You’ve said, a painting could be conceived as a structural diagram of the human psyche— do you mean a viewer already brings a particular set of cognitive/emotional factors that then get played out onto a work of art? Or do you mean this in a more autobiographical way?
I once said that a painting is a structural diagram of the human psyche, and by that I meant that it is a visual representation of the mind at work. I see my art as being continually at play between order and chaos or between systems that work and those that breakdown. That seems to be how my mind works…between order and chaos, between logic and emotion. The randomness of the stream of consciousness comes into the work, so even with work that seems to have a clear system, there is always some kind of imperfection, or a screw-up. And that’s where good painting seems to be alive— when not everything is resolved, so I’m content to have my paintings be ‘human’ in their lack of perfection.

What are you presently inspired by— are there particular things you are reading, listening to or looking at to fuel your work?
My inspiration comes from working, I get my momentum there, and I’ll often feel uninspired until I begin painting or drawing. My reading and researching is primarily in the field of modern art history, and I’m still inspired by the de Kooning exhibit at MOMA, which my husband and I went to see in November. A really good show will sustain me in that way for months. Currently I’m reading Hilary Spurling’s biography of Matisse. He’s always been my favorite artist…when I was an undergrad I wrote a term paper on him, and that essay got me into the year-abroad program to France. Unfortunately I haven’t had as much time for reading lately as I’d like, but I fit it in here and there. Though I am constantly looking for and researching artists that are new to me, I do look at certain things over and over— Sol LeWitt’s and Ellsworth Kelly’s work are great sources of inspiration.

What does having a physical space to make art in mean for your process, and how do you make your space work for you?
I make art both at home and in my studio. I’ll always have a piece going at home, so if I have an hour to spare I can get something done. I’ll do some drawings or set up my acrylics on the kitchen table, and Brent and I have a flat file at home for the works on paper. Being married to an artist (he is also an abstract painter) is the most inspiring of all! His creativity can have a galvanizing effect on me, and that’s a wonderful thing.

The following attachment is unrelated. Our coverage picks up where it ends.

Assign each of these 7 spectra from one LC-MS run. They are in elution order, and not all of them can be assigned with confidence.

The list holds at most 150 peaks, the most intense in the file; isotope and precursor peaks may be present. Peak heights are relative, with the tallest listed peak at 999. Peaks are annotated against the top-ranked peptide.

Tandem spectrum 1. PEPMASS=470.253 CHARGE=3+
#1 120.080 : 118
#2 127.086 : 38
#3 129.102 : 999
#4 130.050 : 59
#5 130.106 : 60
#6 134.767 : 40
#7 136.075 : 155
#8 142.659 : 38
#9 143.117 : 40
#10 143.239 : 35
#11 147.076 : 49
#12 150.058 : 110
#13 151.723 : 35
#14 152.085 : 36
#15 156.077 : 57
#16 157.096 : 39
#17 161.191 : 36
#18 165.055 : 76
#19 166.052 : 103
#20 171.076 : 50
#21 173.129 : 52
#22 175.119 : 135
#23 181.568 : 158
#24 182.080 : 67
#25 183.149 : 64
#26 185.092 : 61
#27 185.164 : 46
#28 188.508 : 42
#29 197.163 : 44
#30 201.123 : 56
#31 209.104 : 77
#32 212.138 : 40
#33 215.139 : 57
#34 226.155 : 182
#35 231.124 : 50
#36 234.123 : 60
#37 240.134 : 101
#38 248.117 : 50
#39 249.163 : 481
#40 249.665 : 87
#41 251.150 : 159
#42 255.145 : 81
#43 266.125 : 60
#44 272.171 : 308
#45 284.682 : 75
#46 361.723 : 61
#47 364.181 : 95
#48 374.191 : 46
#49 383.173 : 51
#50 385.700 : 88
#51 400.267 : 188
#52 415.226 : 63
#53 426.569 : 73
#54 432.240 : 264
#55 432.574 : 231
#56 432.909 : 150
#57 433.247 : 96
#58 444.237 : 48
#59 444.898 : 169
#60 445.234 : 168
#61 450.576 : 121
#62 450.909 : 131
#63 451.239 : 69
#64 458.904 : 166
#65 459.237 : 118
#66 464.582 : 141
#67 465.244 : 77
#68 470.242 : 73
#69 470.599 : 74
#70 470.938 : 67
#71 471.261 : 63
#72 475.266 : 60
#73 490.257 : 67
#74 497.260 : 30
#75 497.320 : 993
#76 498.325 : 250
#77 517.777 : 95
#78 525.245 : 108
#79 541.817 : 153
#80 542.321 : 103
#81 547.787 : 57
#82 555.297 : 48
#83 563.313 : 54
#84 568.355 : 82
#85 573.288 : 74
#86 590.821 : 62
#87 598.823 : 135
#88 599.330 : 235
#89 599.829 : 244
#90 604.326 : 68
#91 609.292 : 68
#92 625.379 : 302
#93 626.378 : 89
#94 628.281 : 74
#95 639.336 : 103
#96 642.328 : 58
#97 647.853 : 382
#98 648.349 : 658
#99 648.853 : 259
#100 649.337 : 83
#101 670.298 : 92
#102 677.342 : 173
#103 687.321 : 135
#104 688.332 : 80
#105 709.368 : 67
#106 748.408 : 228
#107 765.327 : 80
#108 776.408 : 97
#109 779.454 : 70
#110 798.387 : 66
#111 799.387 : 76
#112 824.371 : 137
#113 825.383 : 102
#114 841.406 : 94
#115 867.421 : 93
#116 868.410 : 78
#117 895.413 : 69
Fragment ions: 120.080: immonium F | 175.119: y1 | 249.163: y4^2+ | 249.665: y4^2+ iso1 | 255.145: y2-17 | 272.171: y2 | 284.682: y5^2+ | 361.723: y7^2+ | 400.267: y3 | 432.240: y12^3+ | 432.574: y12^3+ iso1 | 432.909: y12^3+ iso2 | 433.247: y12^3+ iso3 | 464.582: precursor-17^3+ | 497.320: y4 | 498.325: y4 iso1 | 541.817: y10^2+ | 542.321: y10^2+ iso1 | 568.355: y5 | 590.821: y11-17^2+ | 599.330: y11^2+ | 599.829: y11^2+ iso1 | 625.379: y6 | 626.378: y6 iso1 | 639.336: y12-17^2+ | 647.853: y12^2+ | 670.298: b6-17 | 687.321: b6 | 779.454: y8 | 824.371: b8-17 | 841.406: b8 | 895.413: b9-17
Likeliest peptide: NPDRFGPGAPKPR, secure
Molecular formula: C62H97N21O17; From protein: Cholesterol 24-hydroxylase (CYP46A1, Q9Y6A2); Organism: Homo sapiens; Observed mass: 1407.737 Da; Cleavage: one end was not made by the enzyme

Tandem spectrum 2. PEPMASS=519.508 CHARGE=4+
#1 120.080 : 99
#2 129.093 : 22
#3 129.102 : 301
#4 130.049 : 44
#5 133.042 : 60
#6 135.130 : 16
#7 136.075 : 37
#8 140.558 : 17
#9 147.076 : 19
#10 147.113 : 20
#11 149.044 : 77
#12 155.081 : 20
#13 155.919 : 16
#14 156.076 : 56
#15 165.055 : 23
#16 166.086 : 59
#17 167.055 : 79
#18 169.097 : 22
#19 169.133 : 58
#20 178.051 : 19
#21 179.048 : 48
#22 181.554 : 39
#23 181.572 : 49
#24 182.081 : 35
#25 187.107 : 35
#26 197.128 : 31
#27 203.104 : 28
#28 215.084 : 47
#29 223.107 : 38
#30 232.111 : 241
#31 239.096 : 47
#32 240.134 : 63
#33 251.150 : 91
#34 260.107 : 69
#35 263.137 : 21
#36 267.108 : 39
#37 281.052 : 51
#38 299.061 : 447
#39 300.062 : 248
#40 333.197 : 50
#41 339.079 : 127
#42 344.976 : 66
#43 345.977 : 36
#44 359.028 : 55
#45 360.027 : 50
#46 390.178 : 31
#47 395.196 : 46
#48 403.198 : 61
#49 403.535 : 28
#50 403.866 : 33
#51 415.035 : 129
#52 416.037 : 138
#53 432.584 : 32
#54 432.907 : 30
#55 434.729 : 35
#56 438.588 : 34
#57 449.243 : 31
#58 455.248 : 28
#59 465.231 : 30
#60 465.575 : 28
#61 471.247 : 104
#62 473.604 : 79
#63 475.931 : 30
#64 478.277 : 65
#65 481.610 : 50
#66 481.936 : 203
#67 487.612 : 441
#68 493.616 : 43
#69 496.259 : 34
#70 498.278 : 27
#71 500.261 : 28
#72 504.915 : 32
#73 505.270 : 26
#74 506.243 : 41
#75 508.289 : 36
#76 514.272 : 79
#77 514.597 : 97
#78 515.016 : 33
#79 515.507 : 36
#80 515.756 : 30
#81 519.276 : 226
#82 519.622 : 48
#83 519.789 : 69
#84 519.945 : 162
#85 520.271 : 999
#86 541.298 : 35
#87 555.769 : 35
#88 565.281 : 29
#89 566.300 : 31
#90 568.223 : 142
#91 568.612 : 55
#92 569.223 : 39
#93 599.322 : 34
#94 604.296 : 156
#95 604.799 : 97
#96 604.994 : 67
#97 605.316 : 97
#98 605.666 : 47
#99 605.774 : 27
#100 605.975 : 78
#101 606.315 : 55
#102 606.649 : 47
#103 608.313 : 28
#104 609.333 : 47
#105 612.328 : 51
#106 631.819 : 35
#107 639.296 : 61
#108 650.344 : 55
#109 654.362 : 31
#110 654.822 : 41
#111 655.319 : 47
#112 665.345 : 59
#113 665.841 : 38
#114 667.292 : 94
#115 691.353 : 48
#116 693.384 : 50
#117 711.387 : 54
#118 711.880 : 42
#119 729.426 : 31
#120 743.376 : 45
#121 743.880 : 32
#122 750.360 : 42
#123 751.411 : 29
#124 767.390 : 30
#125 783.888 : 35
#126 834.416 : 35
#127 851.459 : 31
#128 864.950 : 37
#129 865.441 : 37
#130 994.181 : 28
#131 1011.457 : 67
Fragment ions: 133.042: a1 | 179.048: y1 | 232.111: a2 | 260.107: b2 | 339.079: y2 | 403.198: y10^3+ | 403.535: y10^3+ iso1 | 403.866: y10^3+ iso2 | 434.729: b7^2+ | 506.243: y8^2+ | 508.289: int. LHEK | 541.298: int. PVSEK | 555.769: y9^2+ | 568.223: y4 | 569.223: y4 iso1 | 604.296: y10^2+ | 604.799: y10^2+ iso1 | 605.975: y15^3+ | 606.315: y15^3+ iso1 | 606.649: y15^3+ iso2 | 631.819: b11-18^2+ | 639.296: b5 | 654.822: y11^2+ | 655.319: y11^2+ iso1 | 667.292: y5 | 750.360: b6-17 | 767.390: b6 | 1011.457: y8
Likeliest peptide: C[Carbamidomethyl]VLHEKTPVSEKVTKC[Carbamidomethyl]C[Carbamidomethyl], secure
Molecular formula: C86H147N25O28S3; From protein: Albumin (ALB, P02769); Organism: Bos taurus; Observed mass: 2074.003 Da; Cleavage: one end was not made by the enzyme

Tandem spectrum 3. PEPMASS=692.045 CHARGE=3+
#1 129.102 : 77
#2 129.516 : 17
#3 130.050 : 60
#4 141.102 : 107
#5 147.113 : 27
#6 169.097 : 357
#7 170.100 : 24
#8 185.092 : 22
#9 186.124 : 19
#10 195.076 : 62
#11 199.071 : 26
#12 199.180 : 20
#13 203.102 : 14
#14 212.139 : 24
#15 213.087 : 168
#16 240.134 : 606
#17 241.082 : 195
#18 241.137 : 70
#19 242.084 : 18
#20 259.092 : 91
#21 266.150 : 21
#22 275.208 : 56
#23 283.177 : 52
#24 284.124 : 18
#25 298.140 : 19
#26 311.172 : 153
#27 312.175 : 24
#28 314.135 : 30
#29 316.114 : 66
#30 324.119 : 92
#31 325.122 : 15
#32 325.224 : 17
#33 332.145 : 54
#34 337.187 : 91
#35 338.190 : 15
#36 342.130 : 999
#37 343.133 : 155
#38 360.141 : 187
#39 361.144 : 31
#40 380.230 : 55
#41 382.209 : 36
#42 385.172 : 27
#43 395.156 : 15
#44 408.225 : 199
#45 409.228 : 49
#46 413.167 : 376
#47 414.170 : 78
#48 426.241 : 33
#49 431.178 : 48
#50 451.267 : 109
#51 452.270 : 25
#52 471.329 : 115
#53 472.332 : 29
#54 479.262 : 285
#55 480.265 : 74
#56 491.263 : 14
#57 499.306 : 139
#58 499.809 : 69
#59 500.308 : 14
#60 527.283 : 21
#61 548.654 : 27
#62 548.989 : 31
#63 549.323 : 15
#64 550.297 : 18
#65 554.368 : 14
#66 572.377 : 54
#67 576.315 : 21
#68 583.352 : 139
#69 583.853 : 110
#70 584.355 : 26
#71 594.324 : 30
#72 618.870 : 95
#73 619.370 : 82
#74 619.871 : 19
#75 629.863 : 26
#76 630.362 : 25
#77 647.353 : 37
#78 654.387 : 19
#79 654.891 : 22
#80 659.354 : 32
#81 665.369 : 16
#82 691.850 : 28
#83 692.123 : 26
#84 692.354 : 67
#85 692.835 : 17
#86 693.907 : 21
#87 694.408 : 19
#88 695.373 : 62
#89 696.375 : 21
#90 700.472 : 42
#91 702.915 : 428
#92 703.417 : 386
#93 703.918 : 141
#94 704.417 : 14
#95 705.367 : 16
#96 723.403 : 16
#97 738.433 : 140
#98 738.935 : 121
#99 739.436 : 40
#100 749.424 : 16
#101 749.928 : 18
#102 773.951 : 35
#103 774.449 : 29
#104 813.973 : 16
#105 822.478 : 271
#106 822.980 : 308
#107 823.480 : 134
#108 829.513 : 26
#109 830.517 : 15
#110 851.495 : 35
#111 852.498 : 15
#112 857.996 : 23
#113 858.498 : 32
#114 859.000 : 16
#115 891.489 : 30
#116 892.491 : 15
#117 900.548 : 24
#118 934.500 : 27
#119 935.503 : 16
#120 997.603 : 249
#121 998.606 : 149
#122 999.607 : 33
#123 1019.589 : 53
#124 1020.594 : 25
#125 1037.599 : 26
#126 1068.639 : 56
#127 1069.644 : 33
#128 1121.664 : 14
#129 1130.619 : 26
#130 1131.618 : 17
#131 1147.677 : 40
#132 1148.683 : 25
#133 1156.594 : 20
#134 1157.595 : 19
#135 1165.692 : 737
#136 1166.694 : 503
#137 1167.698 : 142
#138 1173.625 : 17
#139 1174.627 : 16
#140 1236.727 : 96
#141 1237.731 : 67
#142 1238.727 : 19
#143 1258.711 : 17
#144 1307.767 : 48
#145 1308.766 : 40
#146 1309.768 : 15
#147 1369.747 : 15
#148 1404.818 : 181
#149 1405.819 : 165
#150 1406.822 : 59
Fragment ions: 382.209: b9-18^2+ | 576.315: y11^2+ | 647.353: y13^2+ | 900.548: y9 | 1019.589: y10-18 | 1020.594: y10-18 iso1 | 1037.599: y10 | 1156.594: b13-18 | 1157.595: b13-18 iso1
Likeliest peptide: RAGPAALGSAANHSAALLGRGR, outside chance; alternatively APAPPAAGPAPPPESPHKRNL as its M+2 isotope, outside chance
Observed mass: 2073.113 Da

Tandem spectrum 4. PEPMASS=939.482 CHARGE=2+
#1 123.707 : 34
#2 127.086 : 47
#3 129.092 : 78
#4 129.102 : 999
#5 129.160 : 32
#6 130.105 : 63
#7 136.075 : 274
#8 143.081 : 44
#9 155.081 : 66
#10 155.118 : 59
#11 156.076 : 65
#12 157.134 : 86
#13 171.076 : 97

Is there something you are currently working on, or are excited about starting that you can tell us about?
I’m working on a new series of paintings in my studio, which is where I come when I have a day or an afternoon to work. I work on paintings and larger-scale work here. I’ve just begun the paintings you see here today, and I’m working on a fluidity of touch with my brushstrokes, so the painting feels like it just came together easily, as I mentioned before.

What do you think is the function of art in society? Do art or artists have a responsibility to do anything in particular?
Art for me is about people touching one another through their imaginations. It’s a language, or a form of communication, that speaks directly to the heart. If I’m lucky enough to touch somebody’s heart with something that I’ve made, and lift him or her to a higher place of joy, if only for a moment, then that is what art is for.

Do you have a day job? What is it? What does it mean to you?
I’m fortunate to teach part-time at University of San Francisco and have been doing so since 2009. The student body there is exceptional, and being around young people, my students and especially my 10-year old daughter, is very sustaining to me. I thrive on their adventurousness and creativity, and it helps to keep me young at heart.

Are you involved in any upcoming shows or events? Where and when?
Yes, I’ll be in a group show at Cain Schulte Gallery (San Francisco) in September. At oqbo galerie(Berlin) in October. And at Gallerie Urbane (Dallas) in November. I’m represented by Jen Bekman Gallery in NYC, and I was just in a group show there. I also work with Trina Turk and I have some work at her boutique in Palm Springs, and I now have work in the AOL collection in NYC.

To see more of Jessica’s work: